Today’s Headlines

Featured Headlines: If you just read the news yesterday morning, you might think there was a tidal wave brewing against the Downtown Stadium proposal and AEG’s lobbying effort to have the CEQA Law bended to prevent lengthy legal challenges to the environmental review.  LA Weekly published a particularly powerful take down of the Stadium and the legislative proposal.  The Daily News also takes issue with the legislation.
Regardless, by the end of the day the Assembly had passed legislation that did just that in exchange for the promise that the now-difficult-to-challenge environmental documents show that Farmer’s Field will have more people arrive to the stadium by transit than any other football stadium in the country.  L.A. and the legislature is either getting bamboozled, or we’re going to see a heck of a transportation plan.  I hope it’s the latter.  I suspect it’s the former.
  • Gov. Vetoes Increased Fines for Distracted Drivers on Their Phones (LAist)
  • Mayor’s Race: Eric Jumps In (Daily News)
  • Subway Facts and History Q and A (The Source)
  • Why Isn’t There a Red Line Station at the Hollywood Bowl? (The Source)
  • Bulk of HSR Costs Could Fall to State (LAT)
  • If It Can Happen to Reese…(E! Online)
  • Seattle Gains Notoriety for Hazards to Cyclists (Seattle Times)
  • Tom Vanderbilt: Drivers Who Begrudge Sadik-Khan Don’t Know What’s Good for Them (Observer)

More headlines at Streetsblog Capitol Hill

  • Anonymous

    Looks like the Weekly has taken that article down.  Probably for the best, since it seemed like a pretty shoddy piece of advocacy journalism, filled with unsubstantiated insinuations of nepotism and corruption.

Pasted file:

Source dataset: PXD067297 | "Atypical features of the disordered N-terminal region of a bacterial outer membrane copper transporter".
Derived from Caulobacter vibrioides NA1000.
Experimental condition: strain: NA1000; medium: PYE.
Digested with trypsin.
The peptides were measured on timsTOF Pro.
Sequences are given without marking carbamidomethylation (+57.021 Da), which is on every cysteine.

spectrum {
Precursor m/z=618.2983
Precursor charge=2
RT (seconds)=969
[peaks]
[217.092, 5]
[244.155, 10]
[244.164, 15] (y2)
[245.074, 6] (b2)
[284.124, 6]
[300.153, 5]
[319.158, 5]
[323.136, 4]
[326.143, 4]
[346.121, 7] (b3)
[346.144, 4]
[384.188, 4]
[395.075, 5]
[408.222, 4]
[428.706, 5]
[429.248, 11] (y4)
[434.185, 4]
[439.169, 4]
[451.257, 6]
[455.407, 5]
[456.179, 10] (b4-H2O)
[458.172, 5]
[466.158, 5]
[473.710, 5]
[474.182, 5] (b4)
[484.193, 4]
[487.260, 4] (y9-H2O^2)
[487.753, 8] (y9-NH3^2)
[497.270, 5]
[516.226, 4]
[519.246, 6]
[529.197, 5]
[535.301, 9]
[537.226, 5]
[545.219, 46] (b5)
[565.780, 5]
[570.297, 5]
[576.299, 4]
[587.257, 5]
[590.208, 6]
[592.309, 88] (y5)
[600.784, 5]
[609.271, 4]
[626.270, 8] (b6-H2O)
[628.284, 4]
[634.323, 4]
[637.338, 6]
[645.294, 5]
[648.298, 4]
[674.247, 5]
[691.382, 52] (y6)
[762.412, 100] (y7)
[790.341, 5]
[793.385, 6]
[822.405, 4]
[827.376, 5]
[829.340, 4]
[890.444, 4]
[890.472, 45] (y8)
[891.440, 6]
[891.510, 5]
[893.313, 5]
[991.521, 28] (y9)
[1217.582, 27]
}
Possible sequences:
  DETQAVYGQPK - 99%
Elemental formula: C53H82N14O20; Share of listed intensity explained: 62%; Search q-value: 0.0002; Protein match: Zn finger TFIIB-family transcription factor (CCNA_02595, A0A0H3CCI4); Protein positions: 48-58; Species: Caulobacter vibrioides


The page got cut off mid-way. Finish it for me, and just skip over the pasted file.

The legislation doesn’t make challenges more difficult, it simply ensures that the resolution of any challenge will arrive quickly (i.e. it makes stalling more difficult).  The League of Conservation Voters endorsed the bill, and though the NRDC initially objected (primarily to the idea that AEG was getting special treatment, not to the specific process changes), they eventually gave an endorsement as well.

    The guarantee regarding non-vehicle trips is essentially unprecedented and can only benefit the city.  There will be environmental enforcement mechanisms in place for years after completion of the project, which is fairly unusual.  There are a number of specific guarantees in the legislation that go beyond what a traditional CEQA process would have required.

    AEG appears desperate to get the stadium done on a predictable schedule, and they appear to have conceded a quite a lot to get that.  The idea that this is a triumph of cronyism seems a little strange.  Read the bill, it’s short and pretty unobjectionable.  The Daily News’ objection is reasonable, but it has nothing to do with the substance of the bill.  It’s an argument for applying the streamlined process to everyone, not an argument against the process itself.At what point do we stop assuming good faith on behalf of the Weekly when it comes to issues related to transit, cyclists, livability and urban renewal?  In the past few years they appear to have become something like Heritage Foundation Lite on those topics.